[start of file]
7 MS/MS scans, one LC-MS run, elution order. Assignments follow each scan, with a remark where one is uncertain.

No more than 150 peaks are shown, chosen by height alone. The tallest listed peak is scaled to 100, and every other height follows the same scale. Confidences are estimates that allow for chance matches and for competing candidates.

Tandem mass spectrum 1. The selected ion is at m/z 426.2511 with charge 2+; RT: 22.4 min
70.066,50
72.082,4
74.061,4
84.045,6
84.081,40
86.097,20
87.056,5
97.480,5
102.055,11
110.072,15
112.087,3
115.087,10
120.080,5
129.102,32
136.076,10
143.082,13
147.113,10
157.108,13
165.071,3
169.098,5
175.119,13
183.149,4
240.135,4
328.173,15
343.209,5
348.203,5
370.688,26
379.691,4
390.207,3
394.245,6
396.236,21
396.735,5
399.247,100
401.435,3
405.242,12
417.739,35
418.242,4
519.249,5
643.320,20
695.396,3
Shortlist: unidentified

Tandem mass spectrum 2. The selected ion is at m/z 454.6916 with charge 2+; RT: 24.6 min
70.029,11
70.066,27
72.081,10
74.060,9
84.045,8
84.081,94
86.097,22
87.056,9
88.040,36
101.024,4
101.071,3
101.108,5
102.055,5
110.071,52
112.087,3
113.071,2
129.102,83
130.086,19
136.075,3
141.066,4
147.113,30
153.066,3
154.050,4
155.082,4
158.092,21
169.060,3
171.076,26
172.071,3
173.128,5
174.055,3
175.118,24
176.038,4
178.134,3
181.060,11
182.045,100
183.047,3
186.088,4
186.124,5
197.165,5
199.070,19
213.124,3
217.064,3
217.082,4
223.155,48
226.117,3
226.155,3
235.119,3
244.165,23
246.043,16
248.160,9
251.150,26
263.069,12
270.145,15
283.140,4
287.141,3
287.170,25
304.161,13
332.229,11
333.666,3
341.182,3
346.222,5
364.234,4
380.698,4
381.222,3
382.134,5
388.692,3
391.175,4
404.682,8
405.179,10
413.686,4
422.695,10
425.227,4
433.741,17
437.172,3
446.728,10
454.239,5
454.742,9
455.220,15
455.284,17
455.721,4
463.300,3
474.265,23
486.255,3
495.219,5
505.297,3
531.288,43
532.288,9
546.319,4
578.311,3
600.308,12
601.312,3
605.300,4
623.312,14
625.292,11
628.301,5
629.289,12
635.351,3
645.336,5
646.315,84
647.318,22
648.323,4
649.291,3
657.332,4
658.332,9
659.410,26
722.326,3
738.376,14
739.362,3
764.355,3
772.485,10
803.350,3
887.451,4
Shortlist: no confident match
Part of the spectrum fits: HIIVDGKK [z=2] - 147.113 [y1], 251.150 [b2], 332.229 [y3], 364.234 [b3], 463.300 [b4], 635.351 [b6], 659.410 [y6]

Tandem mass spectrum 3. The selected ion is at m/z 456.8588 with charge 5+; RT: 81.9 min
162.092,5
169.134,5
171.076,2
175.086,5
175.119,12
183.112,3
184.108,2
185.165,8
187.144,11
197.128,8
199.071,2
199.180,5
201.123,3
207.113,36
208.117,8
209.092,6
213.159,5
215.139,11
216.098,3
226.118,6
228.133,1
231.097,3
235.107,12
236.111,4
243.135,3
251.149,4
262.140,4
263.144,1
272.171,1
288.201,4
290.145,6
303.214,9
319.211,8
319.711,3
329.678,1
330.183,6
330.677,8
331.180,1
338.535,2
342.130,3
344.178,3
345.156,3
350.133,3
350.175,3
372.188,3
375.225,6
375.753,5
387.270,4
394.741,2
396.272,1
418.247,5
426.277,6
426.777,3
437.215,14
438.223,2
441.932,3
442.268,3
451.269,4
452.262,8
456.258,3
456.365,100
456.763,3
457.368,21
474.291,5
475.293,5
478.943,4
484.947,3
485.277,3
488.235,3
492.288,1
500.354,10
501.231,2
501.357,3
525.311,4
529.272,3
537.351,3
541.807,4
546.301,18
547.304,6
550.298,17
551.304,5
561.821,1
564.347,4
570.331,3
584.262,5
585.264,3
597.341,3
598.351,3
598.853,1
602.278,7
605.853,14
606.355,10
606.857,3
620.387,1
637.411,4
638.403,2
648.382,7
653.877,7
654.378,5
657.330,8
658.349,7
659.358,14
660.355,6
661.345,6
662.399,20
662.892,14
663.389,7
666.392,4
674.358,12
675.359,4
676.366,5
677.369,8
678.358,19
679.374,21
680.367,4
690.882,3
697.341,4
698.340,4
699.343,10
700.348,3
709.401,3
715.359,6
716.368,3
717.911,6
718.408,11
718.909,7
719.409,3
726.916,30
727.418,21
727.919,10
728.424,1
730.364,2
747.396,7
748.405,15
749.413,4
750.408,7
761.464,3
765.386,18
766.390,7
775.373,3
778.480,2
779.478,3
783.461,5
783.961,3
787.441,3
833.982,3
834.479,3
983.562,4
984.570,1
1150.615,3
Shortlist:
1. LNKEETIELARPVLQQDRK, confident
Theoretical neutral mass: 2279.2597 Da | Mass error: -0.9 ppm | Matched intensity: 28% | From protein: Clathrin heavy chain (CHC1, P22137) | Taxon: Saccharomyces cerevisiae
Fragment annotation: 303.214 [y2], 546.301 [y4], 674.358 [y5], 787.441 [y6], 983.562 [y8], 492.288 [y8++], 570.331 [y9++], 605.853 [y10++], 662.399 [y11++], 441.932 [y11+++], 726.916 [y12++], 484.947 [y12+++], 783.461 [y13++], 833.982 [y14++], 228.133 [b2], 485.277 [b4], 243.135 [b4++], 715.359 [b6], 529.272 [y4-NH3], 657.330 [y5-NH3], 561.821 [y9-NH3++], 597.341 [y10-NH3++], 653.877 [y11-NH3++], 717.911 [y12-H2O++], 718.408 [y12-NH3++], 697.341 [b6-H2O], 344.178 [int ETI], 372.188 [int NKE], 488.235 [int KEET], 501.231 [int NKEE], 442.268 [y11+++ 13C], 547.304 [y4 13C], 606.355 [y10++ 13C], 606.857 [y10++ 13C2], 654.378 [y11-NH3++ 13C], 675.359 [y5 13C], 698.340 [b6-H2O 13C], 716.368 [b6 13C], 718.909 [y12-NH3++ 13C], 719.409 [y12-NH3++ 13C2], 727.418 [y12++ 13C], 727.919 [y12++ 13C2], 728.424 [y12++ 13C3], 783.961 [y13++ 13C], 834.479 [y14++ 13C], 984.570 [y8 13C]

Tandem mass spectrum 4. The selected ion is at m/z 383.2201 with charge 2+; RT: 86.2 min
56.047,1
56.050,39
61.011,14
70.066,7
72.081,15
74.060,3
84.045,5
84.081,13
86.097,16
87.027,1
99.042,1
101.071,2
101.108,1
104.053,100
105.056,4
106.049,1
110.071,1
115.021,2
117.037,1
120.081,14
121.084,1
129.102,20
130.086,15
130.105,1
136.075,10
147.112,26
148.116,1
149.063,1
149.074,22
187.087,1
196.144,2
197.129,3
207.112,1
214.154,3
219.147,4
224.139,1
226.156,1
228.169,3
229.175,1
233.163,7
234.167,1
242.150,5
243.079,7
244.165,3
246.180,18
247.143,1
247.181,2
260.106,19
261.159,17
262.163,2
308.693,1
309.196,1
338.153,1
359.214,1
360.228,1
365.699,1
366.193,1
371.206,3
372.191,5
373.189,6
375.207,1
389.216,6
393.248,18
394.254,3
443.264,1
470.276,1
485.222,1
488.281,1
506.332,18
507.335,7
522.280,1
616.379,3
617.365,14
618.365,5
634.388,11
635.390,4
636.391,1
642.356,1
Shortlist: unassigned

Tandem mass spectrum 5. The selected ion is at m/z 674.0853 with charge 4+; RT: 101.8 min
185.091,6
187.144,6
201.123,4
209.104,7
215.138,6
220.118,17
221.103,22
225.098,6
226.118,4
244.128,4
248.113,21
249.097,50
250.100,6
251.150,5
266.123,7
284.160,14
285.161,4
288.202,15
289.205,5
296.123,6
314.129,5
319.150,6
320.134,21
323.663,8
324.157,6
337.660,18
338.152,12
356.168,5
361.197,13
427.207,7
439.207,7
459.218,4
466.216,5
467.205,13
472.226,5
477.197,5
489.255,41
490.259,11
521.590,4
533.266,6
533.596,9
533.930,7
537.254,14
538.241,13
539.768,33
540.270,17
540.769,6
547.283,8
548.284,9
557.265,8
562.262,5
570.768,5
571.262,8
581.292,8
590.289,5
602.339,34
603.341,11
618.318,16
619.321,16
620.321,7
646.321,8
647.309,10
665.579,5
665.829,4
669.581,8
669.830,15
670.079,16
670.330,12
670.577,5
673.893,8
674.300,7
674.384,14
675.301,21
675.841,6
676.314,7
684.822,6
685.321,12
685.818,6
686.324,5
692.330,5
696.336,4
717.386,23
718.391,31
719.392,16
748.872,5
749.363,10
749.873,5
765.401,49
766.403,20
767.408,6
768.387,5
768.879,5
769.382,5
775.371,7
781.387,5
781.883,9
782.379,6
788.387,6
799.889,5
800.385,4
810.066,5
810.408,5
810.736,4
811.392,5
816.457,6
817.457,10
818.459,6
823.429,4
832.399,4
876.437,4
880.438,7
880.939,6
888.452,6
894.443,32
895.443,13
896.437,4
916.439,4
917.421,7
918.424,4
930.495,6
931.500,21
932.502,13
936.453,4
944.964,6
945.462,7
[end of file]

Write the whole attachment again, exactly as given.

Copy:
7 MS/MS scans, one LC-MS run, elution order. Assignments follow each scan, with a remark where one is uncertain.

No more than 150 peaks are shown, chosen by height alone. The tallest listed peak is scaled to 100, and every other height follows the same scale. Confidences are estimates that allow for chance matches and for competing candidates.

Tandem mass spectrum 1. The selected ion is at m/z 426.2511 with charge 2+; RT: 22.4 min
70.066,50
72.082,4
74.061,4
84.045,6
84.081,40
86.097,20
87.056,5
97.480,5
102.055,11
110.072,15
112.087,3
115.087,10
120.080,5
129.102,32
136.076,10
143.082,13
147.113,10
157.108,13
165.071,3
169.098,5
175.119,13
183.149,4
240.135,4
328.173,15
343.209,5
348.203,5
370.688,26
379.691,4
390.207,3
394.245,6
396.236,21
396.735,5
399.247,100
401.435,3
405.242,12
417.739,35
418.242,4
519.249,5
643.320,20
695.396,3
Shortlist: unidentified

Tandem mass spectrum 2. The selected ion is at m/z 454.6916 with charge 2+; RT: 24.6 min
70.029,11
70.066,27
72.081,10
74.060,9
84.045,8
84.081,94
86.097,22
87.056,9
88.040,36
101.024,4
101.071,3
101.108,5
102.055,5
110.071,52
112.087,3
113.071,2
129.102,83
130.086,19
136.075,3
141.066,4
147.113,30
153.066,3
154.050,4
155.082,4
158.092,21
169.060,3
171.076,26
172.071,3
173.128,5
174.055,3
175.118,24
176.038,4
178.134,3
181.060,11
182.045,100
183.047,3
186.088,4
186.124,5
197.165,5
199.070,19
213.124,3
217.064,3
217.082,4
223.155,48
226.117,3
226.155,3
235.119,3
244.165,23
246.043,16
248.160,9
251.150,26
263.069,12
270.145,15
283.140,4
287.141,3
287.170,25
304.161,13
332.229,11
333.666,3
341.182,3
346.222,5
364.234,4
380.698,4
381.222,3
382.134,5
388.692,3
391.175,4
404.682,8
405.179,10
413.686,4
422.695,10
425.227,4
433.741,17
437.172,3
446.728,10
454.239,5
454.742,9
455.220,15
455.284,17
455.721,4
463.300,3
474.265,23
486.255,3
495.219,5
505.297,3
531.288,43
532.288,9
546.319,4
578.311,3
600.308,12
601.312,3
605.300,4
623.312,14
625.292,11
628.301,5
629.289,12
635.351,3
645.336,5
646.315,84
647.318,22
648.323,4
649.291,3
657.332,4
658.332,9
659.410,26
722.326,3
738.376,14
739.362,3
764.355,3
772.485,10
803.350,3
887.451,4
Shortlist: no confident match
Part of the spectrum fits: HIIVDGKK [z=2] - 147.113 [y1], 251.150 [b2], 332.229 [y3], 364.234 [b3], 463.300 [b4], 635.351 [b6], 659.410 [y6]

Tandem mass spectrum 3. The selected ion is at m/z 456.8588 with charge 5+; RT: 81.9 min
162.092,5
169.134,5
171.076,2
175.086,5
175.119,12
183.112,3
184.108,2
185.165,8
187.144,11
197.128,8
199.071,2
199.180,5
201.123,3
207.113,36
208.117,8
209.092,6
213.159,5
215.139,11
216.098,3
226.118,6
228.133,1
231.097,3
235.107,12
236.111,4
243.135,3
251.149,4
262.140,4
263.144,1
272.171,1
288.201,4
290.145,6
303.214,9
319.211,8
319.711,3
329.678,1
330.183,6
330.677,8
331.180,1
338.535,2
342.130,3
344.178,3
345.156,3
350.133,3
350.175,3
372.188,3
375.225,6
375.753,5
387.270,4
394.741,2
396.272,1
418.247,5
426.277,6
426.777,3
437.215,14
438.223,2
441.932,3
442.268,3
451.269,4
452.262,8
456.258,3
456.365,100
456.763,3
457.368,21
474.291,5
475.293,5
478.943,4
484.947,3
485.277,3
488.235,3
492.288,1
500.354,10
501.231,2
501.357,3
525.311,4
529.272,3
537.351,3
541.807,4
546.301,18
547.304,6
550.298,17
551.304,5
561.821,1
564.347,4
570.331,3
584.262,5
585.264,3
597.341,3
598.351,3
598.853,1
602.278,7
605.853,14
606.355,10
606.857,3
620.387,1
637.411,4
638.403,2
648.382,7
653.877,7
654.378,5
657.330,8
658.349,7
659.358,14
660.355,6
661.345,6
662.399,20
662.892,14
663.389,7
666.392,4
674.358,12
675.359,4
676.366,5
677.369,8
678.358,19
679.374,21
680.367,4
690.882,3
697.341,4
698.340,4
699.343,10
700.348,3
709.401,3
715.359,6
716.368,3
717.911,6
718.408,11
718.909,7
719.409,3
726.916,30
727.418,21
727.919,10
728.424,1
730.364,2
747.396,7
748.405,15
749.413,4
750.408,7
761.464,3
765.386,18
766.390,7
775.373,3
778.480,2
779.478,3
783.461,5
783.961,3
787.441,3
833.982,3
834.479,3
983.562,4
984.570,1
1150.615,3
Shortlist:
1. LNKEETIELARPVLQQDRK, confident
Theoretical neutral mass: 2279.2597 Da | Mass error: -0.9 ppm | Matched intensity: 28% | From protein: Clathrin heavy chain (CHC1, P22137) | Taxon: Saccharomyces cerevisiae
Fragment annotation: 303.214 [y2], 546.301 [y4], 674.358 [y5], 787.441 [y6], 983.562 [y8], 492.288 [y8++], 570.331 [y9++], 605.853 [y10++], 662.399 [y11++], 441.932 [y11+++], 726.916 [y12++], 484.947 [y12+++], 783.461 [y13++], 833.982 [y14++], 228.133 [b2], 485.277 [b4], 243.135 [b4++], 715.359 [b6], 529.272 [y4-NH3], 657.330 [y5-NH3], 561.821 [y9-NH3++], 597.341 [y10-NH3++], 653.877 [y11-NH3++], 717.911 [y12-H2O++], 718.408 [y12-NH3++], 697.341 [b6-H2O], 344.178 [int ETI], 372.188 [int NKE], 488.235 [int KEET], 501.231 [int NKEE], 442.268 [y11+++ 13C], 547.304 [y4 13C], 606.355 [y10++ 13C], 606.857 [y10++ 13C2], 654.378 [y11-NH3++ 13C], 675.359 [y5 13C], 698.340 [b6-H2O 13C], 716.368 [b6 13C], 718.909 [y12-NH3++ 13C], 719.409 [y12-NH3++ 13C2], 727.418 [y12++ 13C], 727.919 [y12++ 13C2], 728.424 [y12++ 13C3], 783.961 [y13++ 13C], 834.479 [y14++ 13C], 984.570 [y8 13C]

Tandem mass spectrum 4. The selected ion is at m/z 383.2201 with charge 2+; RT: 86.2 min
56.047,1
56.050,39
61.011,14
70.066,7
72.081,15
74.060,3
84.045,5
84.081,13
86.097,16
87.027,1
99.042,1
101.071,2
101.108,1
104.053,100
105.056,4
106.049,1
110.071,1
115.021,2
117.037,1
120.081,14
121.084,1
129.102,20
130.086,15
130.105,1
136.075,10
147.112,26
148.116,1
149.063,1
149.074,22
187.087,1
196.144,2
197.129,3
207.112,1
214.154,3
219.147,4
224.139,1
226.156,1
228.169,3
229.175,1
233.163,7
234.167,1
242.150,5
243.079,7
244.165,3
246.180,18
247.143,1
247.181,2
260.106,19
261.159,17
262.163,2
308.693,1
309.196,1
338.153,1
359.214,1
360.228,1
365.699,1
366.193,1
371.206,3
372.191,5
373.189,6
375.207,1
389.216,6
393.248,18
394.254,3
443.264,1
470.276,1
485.222,1
488.281,1
506.332,18
507.335,7
522.280,1
616.379,3
617.365,14
618.365,5
634.388,11
635.390,4
636.391,1
642.356,1
Shortlist: unassigned

Tandem mass spectrum 5. The selected ion is at m/z 674.0853 with charge 4+; RT: 101.8 min
185.091,6
187.144,6
201.123,4
209.104,7
215.138,6
220.118,17
221.103,22
225.098,6
226.118,4
244.128,4
248.113,21
249.097,50
250.100,6
251.150,5
266.123,7
284.160,14
285.161,4
288.202,15
289.205,5
296.123,6
314.129,5
319.150,6
320.134,21
323.663,8
324.157,6
337.660,18
338.152,12
356.168,5
361.197,13
427.207,7
439.207,7
459.218,4
466.216,5
467.205,13
472.226,5
477.197,5
489.255,41
490.259,11
521.590,4
533.266,6
533.596,9
533.930,7
537.254,14
538.241,13
539.768,33
540.270,17
540.769,6
547.283,8
548.284,9
557.265,8
562.262,5
570.768,5
571.262,8
581.292,8
590.289,5
602.339,34
603.341,11
618.318,16
619.321,16
620.321,7
646.321,8
647.309,10
665.579,5
665.829,4
669.581,8
669.830,15
670.079,16
670.330,12
670.577,5
673.893,8
674.300,7
674.384,14
675.301,21
675.841,6
676.314,7
684.822,6
685.321,12
685.818,6
686.324,5
692.330,5
696.336,4
717.386,23
718.391,31
719.392,16
748.872,5
749.363,10
749.873,5
765.401,49
766.403,20
767.408,6
768.387,5
768.879,5
769.382,5
775.371,7
781.387,5
781.883,9
782.379,6
788.387,6
799.889,5
800.385,4
810.066,5
810.408,5
810.736,4
811.392,5
816.457,6
817.457,10
818.459,6
823.429,4
832.399,4
876.437,4
880.438,7
880.939,6
888.452,6
894.443,32
895.443,13
896.437,4
916.439,4
917.421,7
918.424,4
930.495,6
931.500,21
932.502,13
936.453,4
944.964,6
945.462,7